Scoring big with Grassroot Soccer at SA AIDS 2019

GRS team
Aubrey Weber, Johanna Theunissen and Danya-Zee Pedra

The biennial South African AIDS Conference (SA AIDS 2019), which took place earlier this month in Durban, South Africa, was an opportunity to meet a diverse range of players in the field of HIV and AIDS -- and one of the most innovative and inspiring of these is definitely Grassroot Soccer (GRS), so the SHARE team was really excited to get the chance to chat with some of the organization’s coaches, or young adult mentors, and master trainers about the work they are doing and what brought them to the conference.

Photo courtesy of Grassroot Soccer

GRS is an adolescent health organization that leverages the power of soccer to educate, inspire, and mobilize youth in developing countries to overcome their greatest health challenges; live healthier, more productive lives; and be agents for change in their communities. It achieves its programmatic goals by focusing on what it refers to as the Three Cs: Curriculum, Coaches, and Culture. “Our SKILLZ evidence-based health curriculum is delivered by our coaches through soccer-based activities. Our coaches are well-trained to be caring mentors and to be people that don’t just talk to adolescents, but also listen. We also have our culture, which we build in a way that allows young people to start talking freely,” explain the team.

So what does GRS aim to achieve with these Three Cs? “The Three As: Assets, Access, and Adherence,” they answer. “We want to build assets in young people so that they have self-efficacy and believe in themselves. We also believe that while it is important for young people to seek out and access HIV and other sexual and reproductive health (SRH) services, it is not enough for them to only do so once or twice. Youth need to be accessing services regularly based on their needs in order to be adherent not just to treatment, but to a healthy lifestyle in general as well.”

GRS team
GRS coaches and master trainers. Back (from
left): Thabile Nene, Nokulunga Pretty Hlengwa 
and Cassandra Kholeka Shezi. Front (from
left): Thokozani Majozi (Programme Manager),
Dennis Dube and Lwazi Manelisi Mgenge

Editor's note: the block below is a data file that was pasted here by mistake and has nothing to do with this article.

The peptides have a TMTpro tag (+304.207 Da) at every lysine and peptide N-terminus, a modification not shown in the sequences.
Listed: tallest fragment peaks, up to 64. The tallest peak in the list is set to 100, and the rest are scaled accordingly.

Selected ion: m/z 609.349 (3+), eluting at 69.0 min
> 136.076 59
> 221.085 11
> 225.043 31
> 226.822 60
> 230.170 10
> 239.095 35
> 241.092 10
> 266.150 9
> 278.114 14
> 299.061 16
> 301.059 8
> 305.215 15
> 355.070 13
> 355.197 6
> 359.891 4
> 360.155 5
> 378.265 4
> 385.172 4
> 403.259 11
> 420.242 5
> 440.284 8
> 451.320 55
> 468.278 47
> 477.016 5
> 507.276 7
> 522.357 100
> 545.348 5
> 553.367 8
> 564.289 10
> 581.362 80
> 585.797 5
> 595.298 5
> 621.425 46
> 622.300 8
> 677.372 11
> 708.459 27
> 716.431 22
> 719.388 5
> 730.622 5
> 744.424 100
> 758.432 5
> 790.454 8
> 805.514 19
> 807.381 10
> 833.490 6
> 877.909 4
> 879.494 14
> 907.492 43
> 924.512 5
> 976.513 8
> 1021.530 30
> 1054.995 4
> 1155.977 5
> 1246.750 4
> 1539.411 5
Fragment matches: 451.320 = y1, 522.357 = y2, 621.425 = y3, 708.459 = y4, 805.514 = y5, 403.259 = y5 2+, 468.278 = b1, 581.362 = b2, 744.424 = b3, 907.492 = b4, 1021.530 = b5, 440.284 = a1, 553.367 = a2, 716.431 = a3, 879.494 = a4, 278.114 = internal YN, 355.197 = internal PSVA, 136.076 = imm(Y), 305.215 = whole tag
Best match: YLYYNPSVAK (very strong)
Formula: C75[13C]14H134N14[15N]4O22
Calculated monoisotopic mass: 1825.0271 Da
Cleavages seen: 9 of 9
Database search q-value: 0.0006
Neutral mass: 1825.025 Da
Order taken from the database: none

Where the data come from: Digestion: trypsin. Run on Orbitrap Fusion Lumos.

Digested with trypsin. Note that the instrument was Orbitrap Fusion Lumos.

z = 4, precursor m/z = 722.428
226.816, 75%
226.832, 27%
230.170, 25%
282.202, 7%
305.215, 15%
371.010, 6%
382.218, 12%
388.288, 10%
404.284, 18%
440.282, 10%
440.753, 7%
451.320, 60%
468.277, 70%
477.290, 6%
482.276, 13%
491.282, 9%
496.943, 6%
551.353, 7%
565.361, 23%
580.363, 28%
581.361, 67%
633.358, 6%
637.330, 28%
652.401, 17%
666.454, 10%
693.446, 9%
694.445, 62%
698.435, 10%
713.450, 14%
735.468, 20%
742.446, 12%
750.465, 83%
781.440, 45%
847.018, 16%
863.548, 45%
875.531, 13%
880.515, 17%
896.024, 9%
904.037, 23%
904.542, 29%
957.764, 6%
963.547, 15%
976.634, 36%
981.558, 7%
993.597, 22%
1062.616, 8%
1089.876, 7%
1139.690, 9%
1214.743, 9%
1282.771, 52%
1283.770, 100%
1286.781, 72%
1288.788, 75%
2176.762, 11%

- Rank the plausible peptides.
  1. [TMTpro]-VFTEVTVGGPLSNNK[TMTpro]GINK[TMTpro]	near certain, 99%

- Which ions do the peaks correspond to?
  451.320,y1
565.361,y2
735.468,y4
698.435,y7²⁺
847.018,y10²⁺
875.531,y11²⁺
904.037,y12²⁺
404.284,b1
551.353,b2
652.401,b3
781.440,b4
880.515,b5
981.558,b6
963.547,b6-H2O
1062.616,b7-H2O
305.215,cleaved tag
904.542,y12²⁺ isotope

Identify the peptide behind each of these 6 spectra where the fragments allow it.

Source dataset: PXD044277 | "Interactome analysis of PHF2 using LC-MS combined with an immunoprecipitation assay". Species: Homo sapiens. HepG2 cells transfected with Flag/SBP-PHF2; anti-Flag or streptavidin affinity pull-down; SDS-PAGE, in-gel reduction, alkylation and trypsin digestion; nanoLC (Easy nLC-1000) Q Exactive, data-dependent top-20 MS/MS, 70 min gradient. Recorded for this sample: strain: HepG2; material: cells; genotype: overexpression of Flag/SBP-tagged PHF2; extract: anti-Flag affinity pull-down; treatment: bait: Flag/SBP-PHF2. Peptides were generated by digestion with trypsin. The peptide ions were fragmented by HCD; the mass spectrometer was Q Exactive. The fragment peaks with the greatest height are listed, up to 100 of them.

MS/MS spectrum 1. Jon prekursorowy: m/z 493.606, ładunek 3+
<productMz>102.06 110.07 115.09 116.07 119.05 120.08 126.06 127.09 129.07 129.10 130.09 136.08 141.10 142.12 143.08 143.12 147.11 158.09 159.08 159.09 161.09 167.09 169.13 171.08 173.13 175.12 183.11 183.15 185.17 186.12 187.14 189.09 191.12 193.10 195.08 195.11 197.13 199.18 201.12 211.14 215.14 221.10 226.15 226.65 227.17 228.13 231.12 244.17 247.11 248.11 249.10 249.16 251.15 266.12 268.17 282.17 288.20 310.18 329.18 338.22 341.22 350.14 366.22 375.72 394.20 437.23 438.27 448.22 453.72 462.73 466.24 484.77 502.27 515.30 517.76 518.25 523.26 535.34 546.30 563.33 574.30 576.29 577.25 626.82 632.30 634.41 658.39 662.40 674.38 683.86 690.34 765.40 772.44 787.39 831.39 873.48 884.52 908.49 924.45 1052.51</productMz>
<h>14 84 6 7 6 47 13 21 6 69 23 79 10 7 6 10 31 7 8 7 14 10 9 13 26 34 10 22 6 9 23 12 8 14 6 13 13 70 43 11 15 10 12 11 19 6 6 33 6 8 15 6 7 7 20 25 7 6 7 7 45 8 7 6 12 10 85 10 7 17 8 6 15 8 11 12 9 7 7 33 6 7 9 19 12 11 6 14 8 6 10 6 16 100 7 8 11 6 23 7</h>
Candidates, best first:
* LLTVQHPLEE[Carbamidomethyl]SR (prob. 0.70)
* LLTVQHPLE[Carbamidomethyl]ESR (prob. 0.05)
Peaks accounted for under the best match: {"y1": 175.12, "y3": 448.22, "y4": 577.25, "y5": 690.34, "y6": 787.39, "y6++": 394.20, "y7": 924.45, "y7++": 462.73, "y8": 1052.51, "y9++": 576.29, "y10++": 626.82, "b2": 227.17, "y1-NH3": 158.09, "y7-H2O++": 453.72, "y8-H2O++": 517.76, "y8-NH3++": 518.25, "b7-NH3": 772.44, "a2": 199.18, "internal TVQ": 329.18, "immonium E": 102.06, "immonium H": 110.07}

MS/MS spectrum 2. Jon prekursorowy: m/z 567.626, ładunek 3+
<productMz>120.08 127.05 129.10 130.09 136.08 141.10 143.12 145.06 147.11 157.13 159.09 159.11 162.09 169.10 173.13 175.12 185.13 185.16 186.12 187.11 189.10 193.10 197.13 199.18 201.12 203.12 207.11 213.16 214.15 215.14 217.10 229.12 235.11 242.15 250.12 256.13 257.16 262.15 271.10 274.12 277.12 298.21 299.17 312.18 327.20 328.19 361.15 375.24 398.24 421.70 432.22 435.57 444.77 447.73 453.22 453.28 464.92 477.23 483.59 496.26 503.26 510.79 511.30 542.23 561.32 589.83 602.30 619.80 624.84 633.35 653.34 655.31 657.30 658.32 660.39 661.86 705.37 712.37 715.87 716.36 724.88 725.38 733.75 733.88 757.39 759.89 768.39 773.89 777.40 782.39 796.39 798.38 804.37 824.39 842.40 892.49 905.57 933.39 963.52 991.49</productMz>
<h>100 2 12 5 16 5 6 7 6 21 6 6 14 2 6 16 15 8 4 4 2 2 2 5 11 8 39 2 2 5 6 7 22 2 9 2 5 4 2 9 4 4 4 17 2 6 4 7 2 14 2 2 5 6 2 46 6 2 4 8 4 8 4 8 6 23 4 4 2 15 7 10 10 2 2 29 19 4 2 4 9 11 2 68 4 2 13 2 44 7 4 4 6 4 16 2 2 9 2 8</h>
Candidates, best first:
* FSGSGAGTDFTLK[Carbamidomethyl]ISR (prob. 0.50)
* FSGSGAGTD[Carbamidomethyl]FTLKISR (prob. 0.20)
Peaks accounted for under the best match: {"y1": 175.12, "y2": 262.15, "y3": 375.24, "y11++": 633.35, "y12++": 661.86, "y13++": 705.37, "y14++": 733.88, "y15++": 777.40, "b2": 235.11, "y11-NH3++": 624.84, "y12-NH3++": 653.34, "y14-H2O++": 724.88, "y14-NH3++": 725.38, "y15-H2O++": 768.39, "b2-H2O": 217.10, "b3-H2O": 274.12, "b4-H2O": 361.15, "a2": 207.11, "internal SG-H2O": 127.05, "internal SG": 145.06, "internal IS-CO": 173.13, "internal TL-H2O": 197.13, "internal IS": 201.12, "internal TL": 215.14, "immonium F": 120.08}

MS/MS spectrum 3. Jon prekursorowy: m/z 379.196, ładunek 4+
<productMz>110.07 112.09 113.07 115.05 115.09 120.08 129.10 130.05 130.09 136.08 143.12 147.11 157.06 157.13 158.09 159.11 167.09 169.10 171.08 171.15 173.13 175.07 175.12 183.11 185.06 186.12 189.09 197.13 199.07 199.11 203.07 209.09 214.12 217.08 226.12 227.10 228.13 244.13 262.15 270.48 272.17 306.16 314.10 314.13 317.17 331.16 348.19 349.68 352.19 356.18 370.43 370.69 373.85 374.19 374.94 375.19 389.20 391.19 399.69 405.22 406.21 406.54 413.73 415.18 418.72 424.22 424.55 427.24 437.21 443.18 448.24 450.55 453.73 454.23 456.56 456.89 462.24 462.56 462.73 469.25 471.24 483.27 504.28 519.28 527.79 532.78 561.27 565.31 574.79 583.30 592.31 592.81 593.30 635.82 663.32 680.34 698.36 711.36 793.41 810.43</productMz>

Among other pioneering approaches to reaching and empowering youth, GRS is also a trailblazer when it comes to challenging gender norms. “Soccer is often seen as a ‘male’ activity, but we encourage young girls to get involved and create a safe space where both boys and girls can communicate freely, sharing how they feel about things and how they can support each other to reach their goals in life,” the team emphasizes. But why soccer? “Soccer is a universal language that almost everyone can understand. When we do these activities, kids are having fun. But while they are having fun, they are also learning. Using the language of soccer makes it easier for us to explain difficult messages through metaphors, such as aiming for goals in soccer and how we can do the same in life. Or how dribbling a soccer ball is similar to dribbling our way through life and navigating challenges. They are able to link the game to what is happening in their lives, and this helps them to relate to these important issues which affect their lives.” 

Coaches also use these soccer metaphors to affirm and empower young people. “We call them captains, we call them team players. This builds self-efficacy within them. It builds a strong team even when we are done with our interventions. We still have that strong team that was formed because of Grassroot Soccer.”

Leveraging partnerships with organizations such as AIDS Healthcare Foundation (AHF) is another key ingredient in GRS’s success. Since 2017, AHF has funded the organization’s efforts to support adolescents living with HIV to adhere to treatment, achieve viral suppression, have increased access to services, and lead happy and healthy lives. AHF also runs a clinic in KwaZulu-Natal province serving people living with HIV, where GRS works with adolescents attending the clinic. “We believe in the power of partnerships. We believe that we can’t do everything on our own. For this reason, we look for formal partnerships with different organizations so that we can scale up our programs.”

GRS blog
Photo courtesy of Grassroot Soccer

SA AIDS 2019 offered an ideal opportunity for the team to build these partnerships – both existing and potential – as well as bring back information to continue to improve its programming. “We are here to learn best practices from other people so we can better support our adolescents. This includes programs for voluntary medical male circumcision (VMMC), mental health, pre-exposure prophylaxis (PrEP), and LGBTQ youth so we can learn how to be inclusive of everyone,” says the team. “But we also came here to share our model – what we do to educate, inspire, and mobilize young people in different communities.”

To learn more about Grassroot Soccer’s work, and find out how to get involved, visit its website here.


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